MONDO: Do you want to talk about your own childhood and growing up? You grew up on a farm in Saskatchewan for, what, your first ten years?
DZ: Yep. Um, well, when I look back, I remember liking the stimulation of the city and the sort of lushness. My childhood was kind of stark. Everything we had to entertain ourselves kind of had to come from our imagination, we didn’t have toys. Hardly anything at all. So I was, you know, the biggest daydreamer going. I remember it was exciting when our mother would make us dresses. That was really exiting because she had to order stuff from a catalogue. We would open these packages full of fabric and we’d get to watch her make them into clothing. She taught us to sew. She always liked her daughters to look pretty, soÉ She had nine kids and the first four were girls, so she was quite busy. I remember making cardboard dolls when I was quite young and then making clothes for them. Playing with them in the chicken coop. (laughs) I used to watch my father working, fixing machinery. I liked the idea that when you designed something you had to figure out how all the parts go together. My dad was good at that.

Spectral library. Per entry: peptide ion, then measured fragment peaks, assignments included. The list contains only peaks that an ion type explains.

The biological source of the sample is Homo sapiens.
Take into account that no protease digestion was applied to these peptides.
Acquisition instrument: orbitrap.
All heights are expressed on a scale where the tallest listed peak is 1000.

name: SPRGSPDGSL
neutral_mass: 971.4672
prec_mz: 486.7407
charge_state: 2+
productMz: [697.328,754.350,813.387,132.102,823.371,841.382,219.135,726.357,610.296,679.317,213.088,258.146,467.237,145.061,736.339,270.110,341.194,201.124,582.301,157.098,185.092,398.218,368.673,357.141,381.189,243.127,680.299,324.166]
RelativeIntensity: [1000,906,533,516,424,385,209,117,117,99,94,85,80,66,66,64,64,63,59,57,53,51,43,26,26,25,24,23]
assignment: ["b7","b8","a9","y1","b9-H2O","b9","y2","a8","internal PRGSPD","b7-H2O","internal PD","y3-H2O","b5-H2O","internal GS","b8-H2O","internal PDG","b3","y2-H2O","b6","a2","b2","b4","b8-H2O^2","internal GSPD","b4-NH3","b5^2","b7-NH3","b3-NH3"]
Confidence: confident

MONDO: What is your process like? You work largely intuitively, right?
DZ: Yes. I can’t plan ahead what something will look like. Some doll artists do portraits, but I would find that very frustrating. My best work is done organically, and comes from a space that you have to find in yourself. I think all artists have that. I feel a lot of satisfaction seeing a finished work. It’s surprising to see that you’ve created something unique that hadn’t existed until recently. Doll-making for me is about little comforts like this. I think people are looking for a little bit of beauty when they buy my dolls. I’m not going to change the world with my dolls, but I can contribute to people’s individual comfort and sense of beauty. Maybe one day I’ll try to make an ugly doll, but I don’t think it would work.
MONDO: Maybe one day I’ll try to draw something that’s not hideous.
DZ: (laughs) Alright, we can switch.
MONDO: Do you have any advice for people who might like to start making dolls?
DZ: No. (laughs) If there’s something you love to do, then just do it. If you really love it, you’ll do it. My art is the best thing that’s ever happened to me. Part of it was lucky timing, but you also have to put your heart and soul into it.